Navigation Links
MSU researcher identifies cell mechanism leading to diabetic blindness
Date:2/1/2010

EAST LANSING, Mich. Scientists have long known that high blood sugar levels from diabetes damage blood vessels in the eye, but they didn't know why or how. Now a Michigan State University scientist has discovered the process that causes retinal cells to die, which could lead to new treatments that halt the damage.

Diabetic retinopathy is a common side effect of diabetes and the leading cause of blindness in young adults in the United States. It's estimated that between 40 percent and 45 percent of people diagnosed with diabetes have some degree of diabetic retinopathy.

Research by Susanne Mohr, MSU associate professor of physiology, found the siah-1 protein is produced by the body when blood sugar levels are high. She then discovered that the siah-1 protein serves as a type of chauffeur for another protein, glyceraldehyde-3-phosphate dehydrogenase (GAPDH), shuttling the GAPDH into the nucleus of Mller cells, special cells that have contact with the blood vessels in the eye. When GAPDH accumulates in their nuclei, the Mller cells die, which leads to the vascular damage associated with diabetic retinopathy.

The research is published in the Jan. 29 issue of the Journal of Biological Chemistry.

"Our earlier research showed that high glucose levels cause GAPDH to accumulate in the nuclei of Mller cells in the retina," Mohr explained. "But we weren't sure how the GAPDH was getting in there. It doesn't contain any of the necessary signaling motifs. I read about the siah-1 protein and cell death in white blood cells in a Nature paper, so we decided to investigate them. We had no idea if the siah-1 protein was even in the retina."

Mohr's research also found that lowering levels of siah-1 proteins stopped GAPDH from moving into the nuclei of Mller cells, which stopped them from dying.

"This is very exciting," Mohr said. "We know that we can't regulate production of GAPDH because it's necessary for producing energy throughout the body. But since siah-1 is produced only when glucose levels are high, regulating it doesn't cause any problems. If we can figure out how to stop siah-1 production, it may lead to new treatments for diabetic retinopathy."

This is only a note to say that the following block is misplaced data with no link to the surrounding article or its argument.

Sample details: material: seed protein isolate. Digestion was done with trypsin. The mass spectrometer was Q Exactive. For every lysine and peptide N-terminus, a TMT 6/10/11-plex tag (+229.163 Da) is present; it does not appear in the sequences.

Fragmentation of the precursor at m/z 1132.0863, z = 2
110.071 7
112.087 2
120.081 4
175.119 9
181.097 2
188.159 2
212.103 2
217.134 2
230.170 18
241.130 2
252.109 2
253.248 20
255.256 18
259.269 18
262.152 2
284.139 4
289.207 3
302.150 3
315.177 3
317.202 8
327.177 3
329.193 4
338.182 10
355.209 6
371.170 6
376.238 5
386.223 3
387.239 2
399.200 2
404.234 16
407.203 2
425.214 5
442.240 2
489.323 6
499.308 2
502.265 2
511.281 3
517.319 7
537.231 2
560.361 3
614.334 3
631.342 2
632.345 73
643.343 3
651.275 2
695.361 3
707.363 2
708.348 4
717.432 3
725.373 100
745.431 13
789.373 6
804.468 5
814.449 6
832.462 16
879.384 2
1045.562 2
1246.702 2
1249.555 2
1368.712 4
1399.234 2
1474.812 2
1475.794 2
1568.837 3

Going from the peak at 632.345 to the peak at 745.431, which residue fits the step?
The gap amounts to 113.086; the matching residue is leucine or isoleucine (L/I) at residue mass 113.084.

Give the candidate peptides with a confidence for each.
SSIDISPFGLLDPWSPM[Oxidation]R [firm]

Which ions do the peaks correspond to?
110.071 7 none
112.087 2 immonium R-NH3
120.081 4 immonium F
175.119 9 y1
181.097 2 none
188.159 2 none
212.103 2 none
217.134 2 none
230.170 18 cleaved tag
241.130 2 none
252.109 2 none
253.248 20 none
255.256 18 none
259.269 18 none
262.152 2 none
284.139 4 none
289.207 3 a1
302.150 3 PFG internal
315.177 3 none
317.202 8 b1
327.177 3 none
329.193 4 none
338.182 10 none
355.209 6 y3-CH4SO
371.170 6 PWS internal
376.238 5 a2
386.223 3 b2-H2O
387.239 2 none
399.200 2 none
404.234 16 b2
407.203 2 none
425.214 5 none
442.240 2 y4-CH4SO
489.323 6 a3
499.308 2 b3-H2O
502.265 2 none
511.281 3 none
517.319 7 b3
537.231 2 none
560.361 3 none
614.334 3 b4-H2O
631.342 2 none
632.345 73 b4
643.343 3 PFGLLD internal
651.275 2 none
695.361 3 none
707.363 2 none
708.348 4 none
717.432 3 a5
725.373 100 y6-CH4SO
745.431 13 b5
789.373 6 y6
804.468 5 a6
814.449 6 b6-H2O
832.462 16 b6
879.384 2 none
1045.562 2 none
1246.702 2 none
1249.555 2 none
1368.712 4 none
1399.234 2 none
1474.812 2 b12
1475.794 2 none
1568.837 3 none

Mohr explained that stopping GAPDH from moving into Mller cell nuclei is important to halting the progress of diabetic retinopathy. Even after glucose levels are lowered and stabilized in diabetics, GAPDH continues to accumulate in Mller cell nuclei. So the retinal damage keeps worsening, just more slowly.

"If we can keep GAPDH out of the nuclei, we may be able to completely stop diabetic retinopathy," Mohr said. "Our next step is to figure out if both the GAPHD and the siah-1 proteins have to be together in a complex to cause cell death."


'/>"/>

Contact: Jamie DePolo
depolo@msu.edu
609-354-8403
Michigan State University
Source:Eurekalert

Related biology news :

1. Researchers identify proteins involved in new neurodegenerative syndrome
2. Texas researchers and educators head for Antarctica
3. MGH researchers describe new way to identify, evolve novel enzymes
4. University of Pennsylvania researchers develop formula to gauge risk of disease clusters
5. University of Oregon researcher finds that on waters surface, nitric acid is not so tough
6. U of MN researchers discover noninvasive diagnostic tool for brain diseases
7. U of Minnesota researchers discover noninvasive diagnostic tool for brain diseases
8. Researchers discover new strategies for antibiotic resistance
9. Researchers find new taste in fruit flies: carbonated water
10. Binghamton University researchers investigate evolving malaria resistance
11. Antioxidant to retard wrinkles discovered by Hebrew University researcher
Post Your Comments:
*Name:
*Comment:
*Email:
(Date:8/23/2017)... public,s help is being enlisted in what,s thought to be the biggest ... human body –and are believed to affect health.  ... The Microbiome Immunity Project is the largest study to date ... project's goal is to help advance scientific knowledge of the role of ... The ...
(Date:6/23/2017)... N.Y. and ITHACA, N.Y. ... ) and Cornell University, a leader in dairy research, ... with bioinformatics designed to help reduce the chances that ... With the onset of this dairy project, Cornell University ... Consortium for Sequencing the Food Supply Chain, a food ...
(Date:5/16/2017)... , May 16, 2017   Bridge ... health organizations, and MD EMR Systems , ... development partner for GE, have established a partnership ... Portal product and the GE Centricity™ products, including ... EMR. These new integrations will ...
Breaking Biology News(10 mins):
(Date:10/10/2017)... ... October 10, 2017 , ... For the second time in ... STEM Mentoring Award. Representatives of the FirstHand program travelled to Washington, D.C. Tuesday, ... , US2020’s mission is to change the trajectory of STEM education in America ...
(Date:10/10/2017)... ... October 10, 2017 , ... USDM Life Sciences , ... life sciences and healthcare industries, announces a presentation by Subbu Viswanathan and Jennifer ... “Automating GxP Validation for Agile Cloud Platforms,” will present a revolutionary approach to ...
(Date:10/9/2017)... ... ... At its national board meeting in North Carolina, ARCS® Foundation President ... and Astronomy, has been selected for membership in ARCS Alumni Hall of Fame ... Prize in Fundamental physics for the discovery of the accelerating expansion of the universe, ...
(Date:10/7/2017)... (PRWEB) , ... October 06, ... ... leader in Hi-C-based genomic technologies, launched its ProxiMeta™ Hi-C metagenome deconvolution product, ... Hi-C kit and accompanying cloud-based bioinformatics software to perform Hi-C metagenome deconvolution ...
Breaking Biology Technology: